For many of the scenes, watching the actors having fun is often enough—when the two fathers go at it in a game of backyard football, for instance, it's hard to watch and not think: check it out, it's Travis Bickle versus Ratso Rizzo. This is Streisand's first movie in over twenty years for which she serves as an actor only; not producing or directing seems to have brought a sense of relief to her, really, and she can rip it up, with Hoffman especially, with as much zest as anyone. Teri Polo as Pam and Blythe Danner as Jack's beleaguered wife Deena get less to do; it's actually a pretty hermetically sealed movie, and when, for instance, the Fockers throw a big engagement party, you can't help but wonder: who are all these people?
Some reviews I've read have emphasized the religious aspect of things here, seeing it as a tale of Jew (Focker) versus Gentile (Byrnes); aside from not being accurate, it leeches the movie of all of its comedy, and takes it much too seriously. Director Jay Roach is much more interested in things like getting as much mileage as possible out of the surname Focker (cf., cousins Randy and Horny), and in leaving open the door for a third entry in the series. I'll line up for that one, too, most likely, with a fervent hope that in the coming years my son and the special someone he may bring home some day will be kind.
Rating for Style: B+
Rating for Substance: B
Image Transfer Review: Professionally shot, but not transferred with the utmost care; you can see some degrading of the color scale around the edges.
Image Transfer Grade: B-
Audio Transfer Review: The good Lord invented Dolby Digital so we could hear "Come on, you Fockers, conga!" come at us in 5.1, didn't He? Solid and professional transfer.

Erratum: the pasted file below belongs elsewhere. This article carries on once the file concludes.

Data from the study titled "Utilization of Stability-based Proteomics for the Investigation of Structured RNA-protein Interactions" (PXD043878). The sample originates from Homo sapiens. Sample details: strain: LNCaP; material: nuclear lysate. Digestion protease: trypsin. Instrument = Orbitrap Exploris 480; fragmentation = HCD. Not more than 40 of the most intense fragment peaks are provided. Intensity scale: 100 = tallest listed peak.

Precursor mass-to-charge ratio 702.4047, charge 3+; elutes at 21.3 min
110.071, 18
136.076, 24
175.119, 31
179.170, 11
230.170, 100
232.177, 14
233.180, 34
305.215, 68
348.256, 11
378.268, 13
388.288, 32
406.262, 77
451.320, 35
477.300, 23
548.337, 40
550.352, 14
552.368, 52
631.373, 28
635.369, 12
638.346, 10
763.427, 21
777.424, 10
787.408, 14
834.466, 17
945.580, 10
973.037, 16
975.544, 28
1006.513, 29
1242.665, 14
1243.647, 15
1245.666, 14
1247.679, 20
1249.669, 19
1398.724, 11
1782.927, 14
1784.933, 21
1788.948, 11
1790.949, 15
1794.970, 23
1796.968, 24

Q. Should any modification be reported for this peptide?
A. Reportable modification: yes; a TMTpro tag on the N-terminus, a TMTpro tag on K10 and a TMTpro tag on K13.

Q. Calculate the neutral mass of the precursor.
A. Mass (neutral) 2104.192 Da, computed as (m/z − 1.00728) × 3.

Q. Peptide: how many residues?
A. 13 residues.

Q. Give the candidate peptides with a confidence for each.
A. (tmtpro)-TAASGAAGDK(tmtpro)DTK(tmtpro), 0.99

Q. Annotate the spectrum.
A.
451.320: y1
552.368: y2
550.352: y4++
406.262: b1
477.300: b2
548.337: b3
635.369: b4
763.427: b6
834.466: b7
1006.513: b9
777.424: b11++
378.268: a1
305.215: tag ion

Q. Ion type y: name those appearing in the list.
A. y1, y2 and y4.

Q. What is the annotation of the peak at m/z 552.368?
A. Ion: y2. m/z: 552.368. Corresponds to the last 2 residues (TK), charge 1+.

Audio Transfer Grade: B+
Disc ExtrasFull Motion menu with music
Scene Access with 20 cues and remote access
Subtitles/Captions in English, French, Spanish with remote access
4 Other Trailer(s) featuring In Good Company, Season Two DVD releases of Magnum P.I., Knight Rider, The A-Team
22 Deleted Scenes
1 Feature/Episode commentary by Jay Roach and Jon Poll
A group (11m:04s) of 30 bloopers show that master thespians can get the giggles like the rest of us, and go up on their lines. Inside the Litter Box: Behind the Scenes with Jinx the Cat (04m:04s) features the animal trainer, and Roach, with his tongue firmly in cheek, talking about his on-set feline diva; The Manary Gland (03m:06s) is more than you care to know about a featured prop, with propmaster Eugene McCarthy. Click on the individuals in a Focker Family Portrait for very brief featurettes, with Hoffman, Stiller and Streisand discussing their roles; The Adventures of a Baby Wrangler (05m:35s) is all about keeping up with the twins who play little Jack. All the talent convened on the set for Today and you can see what happens when Matt Lauer Meets the Fockers (07m:58s); you'll also find brief bios for the six principal actors, and seven members of the production team. The funniest extra has nothing to do with the feature—it's a promo (02m:32s) for Scrubs; and since this is a sequel, the accompanying trailers are for the second seasons of some of your very favorite television programs. There's the promise of DVD-ROM content, too, but the relevant link takes you on a virtual road to nowhere.
Extras Grade: C+
Final CommentsA silly sequel that's not as rewarding or as funny as the first, but that still has a stellar cast and more than its fair share of laughs.